Timing and Sequencing:
Budget cutters also need to think seriously about timing and sequencing. For example, we might be tempted to cut costs by delaying or canceling the construction of new submarines, aircraft carriers, or fighter aircraft. Unless we have jointly decided that we will never need new aircraft carriers, however, suspending the construction of new ships would prove a dreadfully expensive mistake, leading to a massive loss of infrastructure and know-how. In practical terms, this means that the retirement of older vessels should take priority over the cancellation of new vessels, although in certain cases this may incur risk (for example, when technical problems delay the Ford-class aircraft carrier). Similar problems exist in other elements of the force structure, such a training and workforce retention. We need not stray too far to find an example of the serious costs of poorly designed cuts; the Russian military is still trying to recover from the drastic cuts of the post-Soviet period, and has paid an enormous premium to rebuild even modest capabilities.
The New Force:
Another problem lies with the services, which for the last fifty years have enjoyed a cozy relationship in which procurement dollars have remained at nearly a fixed level relative to each other. This prevented destructive inter-service conflict by reducing the incentive that each service had to undercut the others. However, it has made it more difficult to envision profound shifts in overall US force structure. Paradoxically, it is easier to imagine the United States retiring strategic bombers in favor of health or education spending than it is to envision retiring the bombers in favor of additional aircraft carriers.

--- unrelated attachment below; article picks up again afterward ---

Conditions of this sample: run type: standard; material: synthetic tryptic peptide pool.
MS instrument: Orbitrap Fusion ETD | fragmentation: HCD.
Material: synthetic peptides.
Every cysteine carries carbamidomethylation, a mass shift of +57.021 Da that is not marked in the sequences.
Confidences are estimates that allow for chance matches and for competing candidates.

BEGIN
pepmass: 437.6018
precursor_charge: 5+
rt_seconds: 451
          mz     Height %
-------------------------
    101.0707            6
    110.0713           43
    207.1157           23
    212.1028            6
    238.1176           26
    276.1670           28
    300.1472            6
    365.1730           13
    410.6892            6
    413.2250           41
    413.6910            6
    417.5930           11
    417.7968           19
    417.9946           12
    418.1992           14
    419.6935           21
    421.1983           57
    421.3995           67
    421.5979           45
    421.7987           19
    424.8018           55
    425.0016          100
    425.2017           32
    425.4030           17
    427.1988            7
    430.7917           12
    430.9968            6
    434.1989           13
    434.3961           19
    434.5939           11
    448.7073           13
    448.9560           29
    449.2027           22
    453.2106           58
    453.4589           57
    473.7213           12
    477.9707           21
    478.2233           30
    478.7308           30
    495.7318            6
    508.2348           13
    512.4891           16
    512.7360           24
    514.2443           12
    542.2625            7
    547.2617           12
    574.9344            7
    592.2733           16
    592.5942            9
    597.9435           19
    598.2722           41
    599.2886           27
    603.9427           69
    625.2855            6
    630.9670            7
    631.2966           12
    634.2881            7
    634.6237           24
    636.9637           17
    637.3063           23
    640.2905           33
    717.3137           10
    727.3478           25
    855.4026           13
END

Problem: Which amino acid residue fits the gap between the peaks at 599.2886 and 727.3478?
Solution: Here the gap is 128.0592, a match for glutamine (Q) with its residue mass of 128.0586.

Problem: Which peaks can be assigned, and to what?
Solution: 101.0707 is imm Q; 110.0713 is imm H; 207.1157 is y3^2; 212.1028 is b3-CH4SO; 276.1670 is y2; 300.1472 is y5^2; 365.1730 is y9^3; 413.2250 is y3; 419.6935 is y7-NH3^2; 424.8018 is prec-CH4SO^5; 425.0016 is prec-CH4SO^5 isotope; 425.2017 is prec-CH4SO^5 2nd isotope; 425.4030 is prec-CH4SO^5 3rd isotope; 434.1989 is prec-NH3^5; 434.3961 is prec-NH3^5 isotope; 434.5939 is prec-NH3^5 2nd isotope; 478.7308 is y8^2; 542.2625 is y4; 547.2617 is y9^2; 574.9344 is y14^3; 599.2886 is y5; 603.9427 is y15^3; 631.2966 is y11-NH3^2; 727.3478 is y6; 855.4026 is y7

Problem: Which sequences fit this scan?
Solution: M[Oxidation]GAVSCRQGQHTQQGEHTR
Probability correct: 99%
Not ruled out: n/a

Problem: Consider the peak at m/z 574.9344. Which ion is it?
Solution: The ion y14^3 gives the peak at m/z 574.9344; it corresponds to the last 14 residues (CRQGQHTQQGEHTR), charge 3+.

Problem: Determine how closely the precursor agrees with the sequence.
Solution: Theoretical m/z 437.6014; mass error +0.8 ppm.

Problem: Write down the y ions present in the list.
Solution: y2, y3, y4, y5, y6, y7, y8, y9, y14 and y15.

But a reformed defense budget should lead to something different than an Army, Navy, Marine Corps, and Air Force at half of their current size. A US military much smaller than the one that exists today cannot do all of the same things, but it can do different things. What these things are should be guided by robust theorization of the defense needs of the United States; the force structure changes that a smaller defense budget would necessitate requiring heavy ways-means-ends theorization in order to produce strategic goals that lie within the new budget reality. Van Jackson refers to as the shift from “military superiority to military sufficiency,” but of course the term “sufficiency” is laden with all manner of disputed meanings. This is an area in which think tanks (those not beholden to current levels of military spending, anyway) and institutions of professional military educations (such as the war colleges) can contribute to robust thinking on how to shift ends, ways, and means in a manageable way.
That cutting the defense budget would be a monumental task hardly means that a President should refrain from doing it. But the endeavor requires careful strategic thought, both in terms of managing the constituencies of US defense budget (both domestic and international) and in determining the structure of the new force. Reconstructing the U.S. national security state is a tremendously complex task, and the folks interested in doing it should start work right away.
Note: The author has done unpaid consulting for the Bernie Sanders 2020 U.S. presidential campaign.